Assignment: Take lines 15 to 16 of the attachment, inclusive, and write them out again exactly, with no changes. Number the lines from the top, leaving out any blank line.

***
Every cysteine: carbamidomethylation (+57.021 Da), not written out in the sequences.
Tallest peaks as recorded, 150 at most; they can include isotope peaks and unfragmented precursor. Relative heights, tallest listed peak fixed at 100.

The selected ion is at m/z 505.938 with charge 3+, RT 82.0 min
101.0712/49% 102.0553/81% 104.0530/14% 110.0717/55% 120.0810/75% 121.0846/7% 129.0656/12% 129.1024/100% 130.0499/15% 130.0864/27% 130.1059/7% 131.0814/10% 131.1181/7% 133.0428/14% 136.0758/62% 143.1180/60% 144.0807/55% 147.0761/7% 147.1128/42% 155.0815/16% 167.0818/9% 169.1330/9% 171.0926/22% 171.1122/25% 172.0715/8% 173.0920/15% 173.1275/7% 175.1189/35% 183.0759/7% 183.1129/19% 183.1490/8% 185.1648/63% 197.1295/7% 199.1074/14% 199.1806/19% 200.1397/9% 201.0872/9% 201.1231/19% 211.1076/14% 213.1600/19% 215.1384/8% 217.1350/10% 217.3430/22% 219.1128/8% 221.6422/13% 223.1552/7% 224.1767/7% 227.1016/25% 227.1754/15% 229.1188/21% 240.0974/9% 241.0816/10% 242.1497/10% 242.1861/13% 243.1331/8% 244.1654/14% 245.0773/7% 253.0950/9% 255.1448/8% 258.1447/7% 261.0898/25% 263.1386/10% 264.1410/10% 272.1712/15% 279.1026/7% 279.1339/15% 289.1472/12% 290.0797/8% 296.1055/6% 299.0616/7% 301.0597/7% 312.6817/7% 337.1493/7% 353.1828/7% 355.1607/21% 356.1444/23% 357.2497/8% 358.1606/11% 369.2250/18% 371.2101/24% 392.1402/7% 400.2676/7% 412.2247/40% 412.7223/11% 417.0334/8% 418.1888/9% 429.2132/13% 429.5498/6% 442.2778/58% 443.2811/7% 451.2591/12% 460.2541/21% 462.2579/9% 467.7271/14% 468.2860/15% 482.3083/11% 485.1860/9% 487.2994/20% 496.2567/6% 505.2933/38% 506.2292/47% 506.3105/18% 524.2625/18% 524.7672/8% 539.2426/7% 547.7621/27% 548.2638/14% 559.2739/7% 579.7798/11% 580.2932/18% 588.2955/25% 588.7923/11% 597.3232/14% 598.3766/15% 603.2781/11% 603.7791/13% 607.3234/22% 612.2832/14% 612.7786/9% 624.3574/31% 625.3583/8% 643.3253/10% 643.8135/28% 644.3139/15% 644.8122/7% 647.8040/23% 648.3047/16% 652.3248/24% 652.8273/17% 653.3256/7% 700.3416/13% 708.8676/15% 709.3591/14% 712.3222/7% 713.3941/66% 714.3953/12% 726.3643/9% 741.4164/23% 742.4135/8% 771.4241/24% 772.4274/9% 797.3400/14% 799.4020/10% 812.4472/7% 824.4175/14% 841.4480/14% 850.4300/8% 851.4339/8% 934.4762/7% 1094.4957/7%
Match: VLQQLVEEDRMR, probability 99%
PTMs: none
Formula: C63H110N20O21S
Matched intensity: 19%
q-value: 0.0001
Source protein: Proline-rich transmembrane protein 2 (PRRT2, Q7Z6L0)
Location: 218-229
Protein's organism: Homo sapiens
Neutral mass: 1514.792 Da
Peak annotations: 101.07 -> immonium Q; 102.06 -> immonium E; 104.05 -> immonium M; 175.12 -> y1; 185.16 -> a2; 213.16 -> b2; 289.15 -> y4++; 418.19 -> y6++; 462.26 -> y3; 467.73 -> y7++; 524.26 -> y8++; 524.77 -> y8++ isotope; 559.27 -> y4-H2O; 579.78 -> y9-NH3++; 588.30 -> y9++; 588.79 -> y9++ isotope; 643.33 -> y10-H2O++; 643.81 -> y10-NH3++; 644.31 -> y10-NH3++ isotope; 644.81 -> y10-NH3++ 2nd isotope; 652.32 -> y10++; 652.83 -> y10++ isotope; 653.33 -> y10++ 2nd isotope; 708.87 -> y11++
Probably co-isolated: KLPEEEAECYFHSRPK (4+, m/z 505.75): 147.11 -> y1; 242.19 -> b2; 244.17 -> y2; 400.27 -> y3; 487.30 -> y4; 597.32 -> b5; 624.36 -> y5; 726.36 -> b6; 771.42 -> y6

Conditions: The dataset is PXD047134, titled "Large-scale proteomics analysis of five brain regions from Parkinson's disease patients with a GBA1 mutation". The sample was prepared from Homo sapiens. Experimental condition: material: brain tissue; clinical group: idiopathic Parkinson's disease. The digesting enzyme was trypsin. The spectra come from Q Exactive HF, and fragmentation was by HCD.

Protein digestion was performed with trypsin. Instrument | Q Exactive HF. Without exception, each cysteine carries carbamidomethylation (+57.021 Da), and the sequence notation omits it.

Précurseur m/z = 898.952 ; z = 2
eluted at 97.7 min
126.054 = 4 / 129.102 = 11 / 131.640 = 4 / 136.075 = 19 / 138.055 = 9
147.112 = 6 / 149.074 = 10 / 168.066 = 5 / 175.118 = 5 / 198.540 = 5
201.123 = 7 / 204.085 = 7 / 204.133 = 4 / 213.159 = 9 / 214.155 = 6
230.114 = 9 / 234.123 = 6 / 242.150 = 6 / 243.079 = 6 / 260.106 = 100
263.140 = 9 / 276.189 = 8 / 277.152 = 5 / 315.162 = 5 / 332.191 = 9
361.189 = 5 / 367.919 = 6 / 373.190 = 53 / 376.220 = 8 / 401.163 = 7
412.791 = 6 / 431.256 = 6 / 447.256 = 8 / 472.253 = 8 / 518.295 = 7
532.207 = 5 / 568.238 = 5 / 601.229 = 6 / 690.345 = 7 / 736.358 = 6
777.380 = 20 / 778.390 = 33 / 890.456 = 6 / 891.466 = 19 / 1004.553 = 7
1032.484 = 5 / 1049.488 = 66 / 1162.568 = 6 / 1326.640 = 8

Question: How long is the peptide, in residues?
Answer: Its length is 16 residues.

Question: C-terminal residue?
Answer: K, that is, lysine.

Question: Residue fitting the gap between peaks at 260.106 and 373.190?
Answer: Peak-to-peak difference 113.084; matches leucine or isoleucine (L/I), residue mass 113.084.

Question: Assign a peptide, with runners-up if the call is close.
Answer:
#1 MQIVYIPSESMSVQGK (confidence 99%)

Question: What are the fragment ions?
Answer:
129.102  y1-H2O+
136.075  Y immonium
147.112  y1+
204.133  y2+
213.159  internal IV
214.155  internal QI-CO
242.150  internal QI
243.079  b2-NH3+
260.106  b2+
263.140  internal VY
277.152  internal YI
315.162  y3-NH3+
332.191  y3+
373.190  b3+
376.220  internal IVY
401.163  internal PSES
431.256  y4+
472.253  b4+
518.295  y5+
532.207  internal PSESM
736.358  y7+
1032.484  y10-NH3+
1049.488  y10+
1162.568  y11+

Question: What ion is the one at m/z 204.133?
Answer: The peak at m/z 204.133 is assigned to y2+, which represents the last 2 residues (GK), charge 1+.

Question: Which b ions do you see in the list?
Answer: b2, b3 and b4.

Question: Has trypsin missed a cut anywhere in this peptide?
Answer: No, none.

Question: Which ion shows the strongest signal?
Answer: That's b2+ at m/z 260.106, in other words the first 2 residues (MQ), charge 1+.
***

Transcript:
Probably co-isolated: KLPEEEAECYFHSRPK (4+, m/z 505.75): 147.11 -> y1; 242.19 -> b2; 244.17 -> y2; 400.27 -> y3; 487.30 -> y4; 597.32 -> b5; 624.36 -> y5; 726.36 -> b6; 771.42 -> y6

Conditions: The dataset is PXD047134, titled "Large-scale proteomics analysis of five brain regions from Parkinson's disease patients with a GBA1 mutation". The sample was prepared from Homo sapiens. Experimental condition: material: brain tissue; clinical group: idiopathic Parkinson's disease. The digesting enzyme was trypsin. The spectra come from Q Exactive HF, and fragmentation was by HCD.